Lebanese playwright blends reality and fiction

Cast members rehearse a scene in Ghadi Mansour al-Rahbani's latest play. [File]

Cast members rehearse a scene in Ghadi Mansour al-Rahbani's latest play. [File]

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Ghadi Mansour al-Rahbani has written a new play, "A Ard el-Ghajar", that explores one man's complex relationship with his home country and a people of a very different culture.

The play is about an expatriate who returns to Lebanon to build a villa on the land that he inherited from his grandfather only to discover that a group of gypsies are living on it. The play premiered at Casino du Liban on February 16th.

Al-Rahbani discussed the musical with Al-Shorfa.

Al-Shorfa: Tell us about "A Ard el-Ghajar".

Ghadi al-Rahbani: The play is about a Brazilian expatriate named Salvador Kozhaya Hussain, who is a businessman with Lebanese roots. He inherits from his grandfather a plot of land in Lebanon, and he returns to build a villa for his fiancée. He discovers that his land is occupied by a group of gypsies who have built a small community for themselves. As a result, he faces threats and is forced to leave the land.

Al-Shorfa: What are the main lessons that Salvador learns?

Al-Rahbani: He discovers how corrupt society is and that injustice prevails. He also finds out that some government officials in the region are complicit in protecting and providing support for the gypsies in exchange for personal and political reasons prior to the elections. He learns about poverty and how the gypsies live by relying on fortune telling and astrology. He also finds his true love, Zeina, the daughter of the head of the gypsy tribe.

There is a conflict at the heart of the play that asks what is more important, the land or people? It is a bold play in terms of its theme.

Al-Shorfa: Who did you collaborate with on the play?

Al-Rahbani: I am the writer, producer and composer. I worked with Marwan, Osama and Omar al-Rahbani on the music and music arrangement. Marwan was the director. Papou Lahoud, our fashion designer, captured in her designs the world and the colours of the gypsies. Felix Haroutiounian did the choreography and Sami Khoury was responsible for the dabkes. We worked with a host of designers, sound engineers, stage designers and technicians.

Al-Shorfa: Who plays the leading roles?

Al-Rahbani: Actor Ghassan Saliba plays the Brazilian expatriate and Aline Lahoud is the daughter of the head of the gypsy tribe. Other actors in the play include Paul Sleiman, Pierre Chamoun, and Assaad Haddad.

Al-Shorfa: Would you call this play a musical?

Al-Rahbani: It is a musical par excellence. We dedicated all our efforts to the script to convey the play's main message. The direction and design were fresh, and the choreography was notable for its movement and eclectic dancing. The scenery, costumes, décor and lighting were elaborate and innovative.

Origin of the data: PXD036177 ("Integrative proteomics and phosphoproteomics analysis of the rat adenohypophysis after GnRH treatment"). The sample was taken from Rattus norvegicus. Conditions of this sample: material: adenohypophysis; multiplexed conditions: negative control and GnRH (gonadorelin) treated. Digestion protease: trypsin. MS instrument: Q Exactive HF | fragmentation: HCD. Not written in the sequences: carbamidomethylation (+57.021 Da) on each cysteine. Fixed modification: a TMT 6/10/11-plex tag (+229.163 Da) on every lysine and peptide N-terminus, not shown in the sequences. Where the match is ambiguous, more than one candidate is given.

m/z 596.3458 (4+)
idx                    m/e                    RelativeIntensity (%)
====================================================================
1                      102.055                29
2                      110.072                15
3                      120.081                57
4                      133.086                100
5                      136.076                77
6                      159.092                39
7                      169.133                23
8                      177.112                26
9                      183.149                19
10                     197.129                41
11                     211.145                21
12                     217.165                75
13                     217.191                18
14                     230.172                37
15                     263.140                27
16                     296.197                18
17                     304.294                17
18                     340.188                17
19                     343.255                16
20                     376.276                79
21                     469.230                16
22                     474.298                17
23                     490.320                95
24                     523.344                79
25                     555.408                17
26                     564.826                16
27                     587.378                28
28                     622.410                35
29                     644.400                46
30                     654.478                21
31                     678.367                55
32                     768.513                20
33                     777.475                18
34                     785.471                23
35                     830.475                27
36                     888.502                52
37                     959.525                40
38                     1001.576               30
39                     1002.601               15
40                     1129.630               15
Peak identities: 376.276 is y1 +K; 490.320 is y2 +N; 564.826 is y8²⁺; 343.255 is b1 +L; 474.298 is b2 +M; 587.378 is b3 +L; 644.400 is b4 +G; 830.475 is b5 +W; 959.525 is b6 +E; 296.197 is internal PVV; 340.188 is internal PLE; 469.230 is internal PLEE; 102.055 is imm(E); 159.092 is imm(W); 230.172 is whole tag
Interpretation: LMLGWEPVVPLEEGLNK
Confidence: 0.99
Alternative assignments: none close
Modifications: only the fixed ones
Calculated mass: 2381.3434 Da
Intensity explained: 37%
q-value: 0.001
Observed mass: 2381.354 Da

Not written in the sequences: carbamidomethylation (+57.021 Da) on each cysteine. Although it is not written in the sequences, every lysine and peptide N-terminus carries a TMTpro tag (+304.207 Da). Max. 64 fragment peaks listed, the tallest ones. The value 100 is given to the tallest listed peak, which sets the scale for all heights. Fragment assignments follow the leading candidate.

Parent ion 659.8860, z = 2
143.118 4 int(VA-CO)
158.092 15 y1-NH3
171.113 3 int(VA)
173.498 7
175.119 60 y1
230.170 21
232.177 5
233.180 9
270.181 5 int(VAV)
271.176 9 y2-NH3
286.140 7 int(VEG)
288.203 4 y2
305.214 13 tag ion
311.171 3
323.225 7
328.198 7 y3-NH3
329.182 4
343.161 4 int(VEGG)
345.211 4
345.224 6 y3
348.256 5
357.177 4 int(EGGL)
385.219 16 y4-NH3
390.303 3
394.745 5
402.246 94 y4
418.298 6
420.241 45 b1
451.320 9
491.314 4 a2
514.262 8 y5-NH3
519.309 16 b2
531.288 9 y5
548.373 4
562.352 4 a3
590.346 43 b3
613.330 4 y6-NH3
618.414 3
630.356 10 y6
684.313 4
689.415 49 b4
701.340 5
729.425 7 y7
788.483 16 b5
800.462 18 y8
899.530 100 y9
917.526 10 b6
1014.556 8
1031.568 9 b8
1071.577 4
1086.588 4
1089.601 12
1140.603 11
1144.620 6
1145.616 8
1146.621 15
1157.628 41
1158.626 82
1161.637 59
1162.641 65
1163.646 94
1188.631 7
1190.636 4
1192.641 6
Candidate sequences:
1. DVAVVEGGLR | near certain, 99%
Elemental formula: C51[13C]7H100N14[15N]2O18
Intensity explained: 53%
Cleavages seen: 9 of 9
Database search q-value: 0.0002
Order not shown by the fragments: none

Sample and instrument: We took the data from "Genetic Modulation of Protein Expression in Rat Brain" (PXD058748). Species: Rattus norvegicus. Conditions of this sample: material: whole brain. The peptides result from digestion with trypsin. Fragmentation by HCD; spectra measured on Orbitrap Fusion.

Al-Shorfa: Is the music new?

Al-Rahbani: We combine gypsy and Arabic music, and we offer the audience a colourful music experience that mirrors the lives of the gypsies. We researched different types of gypsy music throughout Lebanon, Jordan, Iraq and some European countries, and we created an eclectic music form that supports the script and the dancing. We created a magnificent gypsy world but with the spirit of al-Rahabna. The music is new, and we recorded it with the Kiev City Symphonic Orchestra, conducted by maestro Vladimir Sirenko.

Al-Shorfa: To what extent is the spirit of your father Mansour in this play?

Al-Rahbani: That is for the audience to determine through the screenplay and the music.

Al-Shorfa: What differentiates you from your father in this play?

Al-Rahbani: The entire project is new starting with the screenplay, the dialogue, the music and how the theme is boldly presented through dark humour. The play moves along the border between reality and fiction. There are elements of truth to the story as well as imagination and innovation.

Al-Shorfa: Does that include your take on Lebanese immigration and the relationship with land?

Al-Rahbani: The play does not address immigration as much as it explores the struggle between what is more important, the land or people and whether people are subject to fate or have a role in their own destiny.

Al-Shorfa: Do you plan to travel the world with this play?

Al-Rahbani: We hope so, but it might be difficult to do in light of events in the Arab world even though the play's theme is universal.

Al-Shorfa: Is it a risk to stage a huge project in the midst of current events?

Al-Rahbani: We gamble as we continue living, and we seek to present a theatrical experience the audience can enjoy wherever they might be because we continue to be optimistic.